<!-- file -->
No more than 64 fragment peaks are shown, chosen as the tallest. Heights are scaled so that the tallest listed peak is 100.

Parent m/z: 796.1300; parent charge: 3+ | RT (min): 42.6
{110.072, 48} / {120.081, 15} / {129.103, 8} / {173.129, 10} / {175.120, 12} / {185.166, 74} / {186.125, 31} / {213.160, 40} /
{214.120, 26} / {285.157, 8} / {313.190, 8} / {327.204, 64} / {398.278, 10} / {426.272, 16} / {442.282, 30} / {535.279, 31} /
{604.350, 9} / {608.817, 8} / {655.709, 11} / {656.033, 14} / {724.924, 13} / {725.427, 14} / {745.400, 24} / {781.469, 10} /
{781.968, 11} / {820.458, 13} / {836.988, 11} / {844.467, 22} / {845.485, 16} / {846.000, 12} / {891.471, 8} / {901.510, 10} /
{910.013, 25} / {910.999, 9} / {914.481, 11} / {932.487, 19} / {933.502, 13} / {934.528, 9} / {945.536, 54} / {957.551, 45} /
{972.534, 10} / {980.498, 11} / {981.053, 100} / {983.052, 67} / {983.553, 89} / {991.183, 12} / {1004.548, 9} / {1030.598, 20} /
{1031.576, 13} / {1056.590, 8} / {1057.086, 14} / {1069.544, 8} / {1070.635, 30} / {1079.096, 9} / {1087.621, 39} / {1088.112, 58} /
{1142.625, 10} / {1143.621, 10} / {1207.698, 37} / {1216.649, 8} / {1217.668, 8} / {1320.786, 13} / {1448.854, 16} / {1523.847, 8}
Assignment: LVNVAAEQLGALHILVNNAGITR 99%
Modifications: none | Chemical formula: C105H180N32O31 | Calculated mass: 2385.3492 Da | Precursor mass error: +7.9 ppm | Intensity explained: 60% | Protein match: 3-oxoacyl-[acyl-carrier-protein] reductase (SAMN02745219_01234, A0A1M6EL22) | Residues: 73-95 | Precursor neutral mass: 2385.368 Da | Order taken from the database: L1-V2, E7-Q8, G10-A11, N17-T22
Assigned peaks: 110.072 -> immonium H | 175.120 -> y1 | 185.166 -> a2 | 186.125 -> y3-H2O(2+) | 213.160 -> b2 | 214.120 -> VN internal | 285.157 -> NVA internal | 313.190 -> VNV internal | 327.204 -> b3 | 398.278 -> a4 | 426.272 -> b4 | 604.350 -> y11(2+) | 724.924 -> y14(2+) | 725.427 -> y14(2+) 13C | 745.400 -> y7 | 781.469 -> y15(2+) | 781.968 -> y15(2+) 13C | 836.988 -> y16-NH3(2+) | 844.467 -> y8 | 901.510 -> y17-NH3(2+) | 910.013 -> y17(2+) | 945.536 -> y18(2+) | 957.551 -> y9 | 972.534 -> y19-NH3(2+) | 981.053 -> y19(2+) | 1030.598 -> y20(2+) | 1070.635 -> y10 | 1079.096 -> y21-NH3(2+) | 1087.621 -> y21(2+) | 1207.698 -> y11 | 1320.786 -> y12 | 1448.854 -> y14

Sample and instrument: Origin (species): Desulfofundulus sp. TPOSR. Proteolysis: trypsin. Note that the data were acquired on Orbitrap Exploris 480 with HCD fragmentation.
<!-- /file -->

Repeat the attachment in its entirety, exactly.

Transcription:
No more than 64 fragment peaks are shown, chosen as the tallest. Heights are scaled so that the tallest listed peak is 100.

Parent m/z: 796.1300; parent charge: 3+ | RT (min): 42.6
{110.072, 48} / {120.081, 15} / {129.103, 8} / {173.129, 10} / {175.120, 12} / {185.166, 74} / {186.125, 31} / {213.160, 40} /
{214.120, 26} / {285.157, 8} / {313.190, 8} / {327.204, 64} / {398.278, 10} / {426.272, 16} / {442.282, 30} / {535.279, 31} /
{604.350, 9} / {608.817, 8} / {655.709, 11} / {656.033, 14} / {724.924, 13} / {725.427, 14} / {745.400, 24} / {781.469, 10} /
{781.968, 11} / {820.458, 13} / {836.988, 11} / {844.467, 22} / {845.485, 16} / {846.000, 12} / {891.471, 8} / {901.510, 10} /
{910.013, 25} / {910.999, 9} / {914.481, 11} / {932.487, 19} / {933.502, 13} / {934.528, 9} / {945.536, 54} / {957.551, 45} /
{972.534, 10} / {980.498, 11} / {981.053, 100} / {983.052, 67} / {983.553, 89} / {991.183, 12} / {1004.548, 9} / {1030.598, 20} /
{1031.576, 13} / {1056.590, 8} / {1057.086, 14} / {1069.544, 8} / {1070.635, 30} / {1079.096, 9} / {1087.621, 39} / {1088.112, 58} /
{1142.625, 10} / {1143.621, 10} / {1207.698, 37} / {1216.649, 8} / {1217.668, 8} / {1320.786, 13} / {1448.854, 16} / {1523.847, 8}
Assignment: LVNVAAEQLGALHILVNNAGITR 99%
Modifications: none | Chemical formula: C105H180N32O31 | Calculated mass: 2385.3492 Da | Precursor mass error: +7.9 ppm | Intensity explained: 60% | Protein match: 3-oxoacyl-[acyl-carrier-protein] reductase (SAMN02745219_01234, A0A1M6EL22) | Residues: 73-95 | Precursor neutral mass: 2385.368 Da | Order taken from the database: L1-V2, E7-Q8, G10-A11, N17-T22
Assigned peaks: 110.072 -> immonium H | 175.120 -> y1 | 185.166 -> a2 | 186.125 -> y3-H2O(2+) | 213.160 -> b2 | 214.120 -> VN internal | 285.157 -> NVA internal | 313.190 -> VNV internal | 327.204 -> b3 | 398.278 -> a4 | 426.272 -> b4 | 604.350 -> y11(2+) | 724.924 -> y14(2+) | 725.427 -> y14(2+) 13C | 745.400 -> y7 | 781.469 -> y15(2+) | 781.968 -> y15(2+) 13C | 836.988 -> y16-NH3(2+) | 844.467 -> y8 | 901.510 -> y17-NH3(2+) | 910.013 -> y17(2+) | 945.536 -> y18(2+) | 957.551 -> y9 | 972.534 -> y19-NH3(2+) | 981.053 -> y19(2+) | 1030.598 -> y20(2+) | 1070.635 -> y10 | 1079.096 -> y21-NH3(2+) | 1087.621 -> y21(2+) | 1207.698 -> y11 | 1320.786 -> y12 | 1448.854 -> y14

Sample and instrument: Origin (species): Desulfofundulus sp. TPOSR. Proteolysis: trypsin. Note that the data were acquired on Orbitrap Exploris 480 with HCD fragmentation.